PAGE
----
Thoughts on portraiture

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I have never been a portrait shooter – and as much as I find satisfaction (the reasons why we will discuss in due course) in a well-executed portrait, I don’t think it will ever be the mainstay of my photographic repertoire. The reason is both simple and complex: a portrait is not a photograph of the physical person – it’s a visual representation of your relationship with that person. A sort of mirror, if you will; even though all subjects reflect light and thus the environment to some degree, there are more and less reflective ones. Highly polished objects can land up being entirely representations of their surroundings only, with the merest interference of interpretation; one of the tenets I live by in watch/jewellery photography has always been ‘light for the reflection’. That’s not really relevant to portraiture, or is it?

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Repost: Achieving visual consistency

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Cue one from the archives, with updated images: tomorrow’s post will make more sense when viewed in context after this…

One of the questions I’m asked also (unsurprisingly) happens to be one of the biggest challenges for a lot of people: how to achieve visual consistency across multiple systems/ cameras/ media, and across multiple subjects. Though the latter is really getting into the question of what constitutes style and how can one consistently apply it, there are still things you can do to ensure that you are in control of the final presentation: not your camera. I certainly cannot tell a client ‘sorry, it looks different because I used two different cameras.’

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The continued adventures of the traveling audiophile: going wireless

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As with everything, it’s very easy to go off the deep end with audio – even personal, in-ear audio – and land up in a position where you have an extremely expensive piece of hardware that has zero secondary value (anything custom, for instance) and feel compelled that you have to make that decision before trying all options. And even if you’re lucky enough to be able to try all feasible options, 10-15 minutes of listening and A-B comparisons in an often less that representative (let alone ideal) location simply aren’t enough to make an informed decision. It also doesn’t help that you (I, at least) hit fatigue after perhaps half a dozen samples and can’t really hear the difference anymore – even if I might have fairly acute hearing on a normal day. But, I digress before I’ve even started. Last year’s move to the iPhone 7 and its forced choices of a) no charging with music if you use the Lighting to 3.5 adaptor, b) charging if you use the bulky as hell USB multiport thing and a small amp such as an AudioQuest Dragonfly Red, or c) wireless – has left me with a messy solution when travelling, which with involvement in three businesses in four countries and international clients, I seem to be doing even more of these days.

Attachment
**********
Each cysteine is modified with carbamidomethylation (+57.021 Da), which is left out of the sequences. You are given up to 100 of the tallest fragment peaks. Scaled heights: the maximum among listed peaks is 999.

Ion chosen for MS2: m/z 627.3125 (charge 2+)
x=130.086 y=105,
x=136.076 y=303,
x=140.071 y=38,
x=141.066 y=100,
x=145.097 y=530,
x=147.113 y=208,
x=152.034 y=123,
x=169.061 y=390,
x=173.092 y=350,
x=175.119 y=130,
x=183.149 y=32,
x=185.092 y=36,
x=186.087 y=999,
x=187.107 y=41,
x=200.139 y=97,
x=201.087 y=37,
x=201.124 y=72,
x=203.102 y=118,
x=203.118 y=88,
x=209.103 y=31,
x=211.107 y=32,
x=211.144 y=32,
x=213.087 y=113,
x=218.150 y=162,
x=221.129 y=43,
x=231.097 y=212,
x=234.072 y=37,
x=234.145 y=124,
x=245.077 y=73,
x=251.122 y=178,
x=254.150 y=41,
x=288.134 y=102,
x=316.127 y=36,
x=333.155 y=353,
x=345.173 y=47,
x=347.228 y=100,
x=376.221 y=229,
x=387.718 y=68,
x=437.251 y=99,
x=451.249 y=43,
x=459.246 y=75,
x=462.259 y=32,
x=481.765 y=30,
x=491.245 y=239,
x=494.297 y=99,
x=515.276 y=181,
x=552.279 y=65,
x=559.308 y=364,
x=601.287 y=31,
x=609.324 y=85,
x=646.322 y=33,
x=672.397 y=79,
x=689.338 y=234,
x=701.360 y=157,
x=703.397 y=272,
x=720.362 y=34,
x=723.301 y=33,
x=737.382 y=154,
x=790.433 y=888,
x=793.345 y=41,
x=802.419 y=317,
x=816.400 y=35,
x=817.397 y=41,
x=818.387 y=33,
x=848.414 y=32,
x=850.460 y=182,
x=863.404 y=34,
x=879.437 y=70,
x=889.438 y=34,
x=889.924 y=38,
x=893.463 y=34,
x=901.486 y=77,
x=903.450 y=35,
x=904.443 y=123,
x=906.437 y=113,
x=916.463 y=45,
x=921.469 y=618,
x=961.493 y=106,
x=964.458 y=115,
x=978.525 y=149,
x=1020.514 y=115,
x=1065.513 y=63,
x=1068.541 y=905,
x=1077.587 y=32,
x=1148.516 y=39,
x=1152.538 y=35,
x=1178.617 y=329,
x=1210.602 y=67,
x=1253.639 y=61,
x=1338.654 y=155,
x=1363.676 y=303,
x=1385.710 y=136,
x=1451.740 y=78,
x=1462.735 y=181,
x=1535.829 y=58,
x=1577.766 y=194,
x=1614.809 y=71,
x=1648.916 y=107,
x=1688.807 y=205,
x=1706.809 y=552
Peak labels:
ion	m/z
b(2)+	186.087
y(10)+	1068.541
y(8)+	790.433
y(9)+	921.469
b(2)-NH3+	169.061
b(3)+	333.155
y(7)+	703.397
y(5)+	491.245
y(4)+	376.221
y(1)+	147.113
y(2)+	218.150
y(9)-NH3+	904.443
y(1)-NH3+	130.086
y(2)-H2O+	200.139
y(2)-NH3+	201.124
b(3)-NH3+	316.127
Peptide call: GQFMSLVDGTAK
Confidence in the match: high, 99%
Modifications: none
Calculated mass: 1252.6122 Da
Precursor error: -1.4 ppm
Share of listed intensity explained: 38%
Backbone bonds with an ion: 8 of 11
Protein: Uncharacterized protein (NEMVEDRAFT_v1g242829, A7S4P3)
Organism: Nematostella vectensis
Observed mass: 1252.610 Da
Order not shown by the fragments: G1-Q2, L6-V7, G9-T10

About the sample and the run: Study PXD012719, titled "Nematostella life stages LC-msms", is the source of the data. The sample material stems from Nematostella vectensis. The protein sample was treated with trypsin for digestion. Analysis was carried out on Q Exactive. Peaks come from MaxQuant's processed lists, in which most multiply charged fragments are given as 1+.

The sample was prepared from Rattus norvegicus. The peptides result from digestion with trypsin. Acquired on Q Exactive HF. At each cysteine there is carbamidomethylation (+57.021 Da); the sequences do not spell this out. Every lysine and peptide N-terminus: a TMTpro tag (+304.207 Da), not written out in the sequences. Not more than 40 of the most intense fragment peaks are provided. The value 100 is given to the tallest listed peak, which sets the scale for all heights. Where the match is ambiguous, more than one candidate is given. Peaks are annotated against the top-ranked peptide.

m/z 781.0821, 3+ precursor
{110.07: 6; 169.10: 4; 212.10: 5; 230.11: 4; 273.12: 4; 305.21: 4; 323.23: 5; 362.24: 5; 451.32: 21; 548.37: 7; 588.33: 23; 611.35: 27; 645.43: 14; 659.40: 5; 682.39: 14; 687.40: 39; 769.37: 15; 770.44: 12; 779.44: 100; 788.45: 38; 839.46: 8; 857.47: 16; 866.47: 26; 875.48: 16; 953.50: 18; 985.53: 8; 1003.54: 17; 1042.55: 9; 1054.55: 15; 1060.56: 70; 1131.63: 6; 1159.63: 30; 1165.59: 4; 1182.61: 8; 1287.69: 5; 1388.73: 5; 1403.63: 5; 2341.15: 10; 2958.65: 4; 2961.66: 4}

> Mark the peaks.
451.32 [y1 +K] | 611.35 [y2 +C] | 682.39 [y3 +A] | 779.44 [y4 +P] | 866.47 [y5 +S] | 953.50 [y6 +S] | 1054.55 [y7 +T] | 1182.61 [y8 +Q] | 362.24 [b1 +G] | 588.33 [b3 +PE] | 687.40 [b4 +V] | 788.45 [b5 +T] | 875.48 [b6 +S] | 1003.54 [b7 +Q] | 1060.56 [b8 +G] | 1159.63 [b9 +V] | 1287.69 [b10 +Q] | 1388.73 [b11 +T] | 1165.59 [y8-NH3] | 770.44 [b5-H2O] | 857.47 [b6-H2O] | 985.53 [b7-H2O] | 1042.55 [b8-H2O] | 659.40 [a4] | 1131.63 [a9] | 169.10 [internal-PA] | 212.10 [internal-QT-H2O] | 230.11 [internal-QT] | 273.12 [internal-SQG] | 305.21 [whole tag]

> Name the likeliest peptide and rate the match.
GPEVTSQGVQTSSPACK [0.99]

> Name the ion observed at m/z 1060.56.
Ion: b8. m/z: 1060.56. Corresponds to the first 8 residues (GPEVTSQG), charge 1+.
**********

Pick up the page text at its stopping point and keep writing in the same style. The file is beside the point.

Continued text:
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Crystal ball gazing – have we reached a plateau?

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The split, redux: all will be explained in the article…

In the late 90s/early 2000s, film photography arguably reached its zenith in many ways: you could get all sorts of hardware in all sorts of form factors; emulsion technology peaked in both proliferation and quality, and it was easy to get anything developed and printed, and developed well. There were high end pro compacts, super fast DSLRs, consumer megazooms, large format folders, sub-frame cameras…films varying in speed, look, positive/negative, and even crossover-types like C41 process black and white. I’d even argue that since then, film emulsions have not really improved (undoubtedly due to the vanishingly poor business proposition created by the emergence of digital) – and we’ve lost most of the major manufacturers and choices. (To say nothing of the labs.) The core technology reached a balanced plateau: lenses were matching emulsions in resolving power; AF systems were matching the rest of the system in precision required to consistently deliver the aforementioned resolution. On film, there’s not much difference between one of the better 50mms of the time (say a C/Y 1.7/50 MM, A Leica 50/2 Summicron, or a ZF.2 2/50 Makro-Planar) and arguably the best of today – the Zeiss 1.4/55 Otus APO-Distagon. I tried this experiment on an F6 some time back, with Fuji Acros: I couldn’t really see much of a difference in resolving power. Drawing style, yes, but not resolving power. Your ability to focus made far more of a difference. And running the same film through my 1979 F2 Titan or the 2005 F6 made no difference at all, of course. Ultimately, during the film era: image quality was proportional to format size. How is this relevant to now?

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Heresy and sacrilege: MT and SOOC experiments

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Due to an idle browser, more idle hands and pre-Raya* specials, the un-camera is no more. I traded in the GX85 for an Olympus PEN-F (previously reviewed here), available now at just half of its original launch price (at least in Malaysia) and with bonus goodies of grip with built in Arca rail and extra battery. For a modest supplement, it seemed like a good deal. I’m getting a bit ahead of myself: firstly, why? Well, a couple of things: if I’m going to shoot something serious, then I’ll break out one of the ‘Blads. If I’m not, then managing a three year old and the associated peripherals means that you don’t really have a lot of payload left over for hardware, let alone time to use it. But there are still opportunities to be had, and often single interesting grabs that require something quick**. On top of that, I admit the un-camera had a couple of serious deficiencies: firstly, the body was plastic and felt like it – grip it with moderate force and you’d be rewarded with a squeak or three. The back control dial was a bit recessed to access easily, and turned stiffly. Default color needed serious help (more on this later) – and lastly, I just didn’t like the fact that despite having a very comprehensive feature set (4K, dual IS etc) it felt like an appliance and had nigh on zero emotional value to shoot.